World Health and Design Forum

World Health and Design Forum

22.10.2014 event

In October I visited the Dutch city of Eindhoven for the World Health and Design Forum. Planned in conjunction with Dutch Design Week, the event aimed to boost social innovation and inspire people to join forces and initiate crossover projects that contribute to active and healthy ageing, and healthy living.

The event opened with a fascinating presentation given by Dr. Claudia Pagliari, who is the Programme Director for Edinburgh University’s MSc in Global e-health. She spoke about the worldwide spread of digital health innovation, reminding the audience that although ageing and chronic disease are the key challenges from a European perspective, poorer countries continue to battle infectious diseases which spread due to poverty, conflict and poor sanitation. Of particular interest was the phenomenon of ‘technology leapfrogging’ where poorer countries are able to bypass intermediate stages in adopting advanced technology emanating from more developed countries. This is illustrated by the rapid infiltration of smartphones into developing countries, where most citizens have never owned landlines. From a health perspective, technology leapfrogging means that developing countries are not necessarily hampered by old systems in their ability to engage with new technologies.

Conversely, there are also examples where new technologies, originally intended for use in developing countries, journey the other way and prove useful to more developed healthcare systems. Dr. Pagliari gave as an example handheld ECG devices from India, which are now being sold in the USA. Indeed, the UK based organisation ‘The Health Foundation’ has recently published a paper on what the UK can learn from health innovation in India. Similarly, the USA has begun to invest money in community health worker programmes, a model originally developed for rural areas in countries where doctors are scarce.

After Dr. Pagliari’s presentation, we were given a choice of diverse sessions such as ‘The contribution of coaching to the Mind Shift in Healthcare’, ‘How to implement successful innovations’ and ‘Innovating for a Healthy City’. On the second day we were given the chance to listen to healthcare innovators as they pitched their ideas for making the user centric design perspective central to the development process and to the deployment of smart health business solutions.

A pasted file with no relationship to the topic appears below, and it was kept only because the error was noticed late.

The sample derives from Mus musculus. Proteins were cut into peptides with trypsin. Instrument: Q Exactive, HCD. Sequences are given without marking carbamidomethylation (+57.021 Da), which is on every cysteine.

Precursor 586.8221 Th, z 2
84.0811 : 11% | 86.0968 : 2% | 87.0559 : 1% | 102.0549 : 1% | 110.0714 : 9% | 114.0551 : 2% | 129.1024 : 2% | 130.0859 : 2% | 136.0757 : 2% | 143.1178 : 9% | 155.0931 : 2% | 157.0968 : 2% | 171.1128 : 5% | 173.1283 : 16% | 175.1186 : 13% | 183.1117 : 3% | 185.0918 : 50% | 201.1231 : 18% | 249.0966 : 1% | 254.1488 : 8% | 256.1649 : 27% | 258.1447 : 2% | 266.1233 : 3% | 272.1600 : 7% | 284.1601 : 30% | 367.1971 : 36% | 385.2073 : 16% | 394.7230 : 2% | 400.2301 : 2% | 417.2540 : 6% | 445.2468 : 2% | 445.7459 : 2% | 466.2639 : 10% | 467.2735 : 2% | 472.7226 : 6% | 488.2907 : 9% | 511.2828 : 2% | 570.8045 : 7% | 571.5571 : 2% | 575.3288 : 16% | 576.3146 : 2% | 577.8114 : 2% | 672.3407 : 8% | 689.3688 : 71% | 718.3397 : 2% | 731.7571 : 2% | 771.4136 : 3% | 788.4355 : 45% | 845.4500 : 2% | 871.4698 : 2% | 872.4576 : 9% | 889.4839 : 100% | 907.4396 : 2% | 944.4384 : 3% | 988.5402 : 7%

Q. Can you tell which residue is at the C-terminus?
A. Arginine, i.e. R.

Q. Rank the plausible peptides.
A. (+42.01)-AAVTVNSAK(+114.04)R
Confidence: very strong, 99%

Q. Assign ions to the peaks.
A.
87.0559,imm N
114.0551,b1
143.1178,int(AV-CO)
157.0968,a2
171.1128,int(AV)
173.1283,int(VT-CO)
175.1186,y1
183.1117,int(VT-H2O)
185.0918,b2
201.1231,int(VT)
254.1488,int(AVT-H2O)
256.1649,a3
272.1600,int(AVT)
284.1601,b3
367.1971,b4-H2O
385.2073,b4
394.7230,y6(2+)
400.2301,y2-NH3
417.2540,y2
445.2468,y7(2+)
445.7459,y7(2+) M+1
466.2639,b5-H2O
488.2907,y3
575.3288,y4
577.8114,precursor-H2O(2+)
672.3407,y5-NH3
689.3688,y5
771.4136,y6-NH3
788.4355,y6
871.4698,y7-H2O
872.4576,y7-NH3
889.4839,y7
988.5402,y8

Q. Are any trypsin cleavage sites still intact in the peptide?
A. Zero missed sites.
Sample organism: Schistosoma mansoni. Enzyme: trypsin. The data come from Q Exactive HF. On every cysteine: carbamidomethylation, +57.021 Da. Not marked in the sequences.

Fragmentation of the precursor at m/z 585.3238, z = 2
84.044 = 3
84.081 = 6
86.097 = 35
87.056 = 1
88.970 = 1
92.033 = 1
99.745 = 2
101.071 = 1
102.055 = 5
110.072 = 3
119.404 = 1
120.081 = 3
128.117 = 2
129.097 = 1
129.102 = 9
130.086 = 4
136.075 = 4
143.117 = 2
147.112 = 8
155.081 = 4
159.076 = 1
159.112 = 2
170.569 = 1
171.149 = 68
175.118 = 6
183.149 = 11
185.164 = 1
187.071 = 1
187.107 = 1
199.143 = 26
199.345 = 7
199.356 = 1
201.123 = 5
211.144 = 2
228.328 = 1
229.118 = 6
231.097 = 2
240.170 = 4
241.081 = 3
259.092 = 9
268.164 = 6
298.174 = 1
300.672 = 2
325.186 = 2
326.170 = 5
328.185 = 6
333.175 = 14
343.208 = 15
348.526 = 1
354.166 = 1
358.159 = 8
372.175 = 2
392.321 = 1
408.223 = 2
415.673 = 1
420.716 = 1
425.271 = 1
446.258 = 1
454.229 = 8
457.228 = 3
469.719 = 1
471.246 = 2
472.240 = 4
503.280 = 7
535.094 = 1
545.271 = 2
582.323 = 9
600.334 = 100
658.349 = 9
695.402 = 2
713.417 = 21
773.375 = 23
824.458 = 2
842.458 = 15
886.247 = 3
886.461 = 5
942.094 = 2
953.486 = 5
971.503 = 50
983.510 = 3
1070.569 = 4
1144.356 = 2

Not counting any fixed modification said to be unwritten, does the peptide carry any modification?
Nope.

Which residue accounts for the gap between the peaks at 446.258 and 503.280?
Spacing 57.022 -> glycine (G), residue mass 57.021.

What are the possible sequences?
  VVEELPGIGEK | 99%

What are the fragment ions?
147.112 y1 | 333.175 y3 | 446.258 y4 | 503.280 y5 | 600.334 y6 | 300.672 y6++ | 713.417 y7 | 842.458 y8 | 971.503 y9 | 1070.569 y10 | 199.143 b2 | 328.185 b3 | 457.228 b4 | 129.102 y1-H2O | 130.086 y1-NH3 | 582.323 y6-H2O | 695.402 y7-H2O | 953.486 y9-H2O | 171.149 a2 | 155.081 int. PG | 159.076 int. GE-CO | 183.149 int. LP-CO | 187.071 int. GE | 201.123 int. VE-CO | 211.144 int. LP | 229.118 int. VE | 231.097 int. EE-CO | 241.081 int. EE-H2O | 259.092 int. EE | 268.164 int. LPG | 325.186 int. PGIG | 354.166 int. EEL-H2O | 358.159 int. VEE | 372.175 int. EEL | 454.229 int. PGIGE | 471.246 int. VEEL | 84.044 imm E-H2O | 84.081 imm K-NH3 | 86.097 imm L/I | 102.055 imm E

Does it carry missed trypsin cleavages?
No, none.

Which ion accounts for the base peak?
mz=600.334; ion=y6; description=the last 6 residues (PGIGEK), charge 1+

To close we went on a tour of Dutch Design Week, with special reference to innovations in the field of healthcare and social design. My favourite part of this was visiting an exhibition showcasing the graduation projects of the Design Academy Eindhoven. Amongst the innovations I heard presented was a design that can be printed onto toilet seats to encourage people to watch out for the signs of bowel cancer, and an app which allows people to communicate emotions to each other using colour. In addition I heard about interesting social design projects outside of the field of health, for example ‘the white building’ which is a space without hierarchy which assists prisoners in their community rehabilitation.

The Forum was a great opportunity to bring together a diverse group of participants including policy makers, health care providers, knowledge and research institutes, hospitals, insurance companies, patient and consumer organisations and of course SMEs and industries in the field of health care and care innovation. As Tepsie comes to an end, it was fantastic to see how social innovation is being implemented in practise in a particular field and also to see the beginning of the process through the exhibitions of Dutch Design Week.

Feature photo by Jason Howie via Flickr Creative Commons.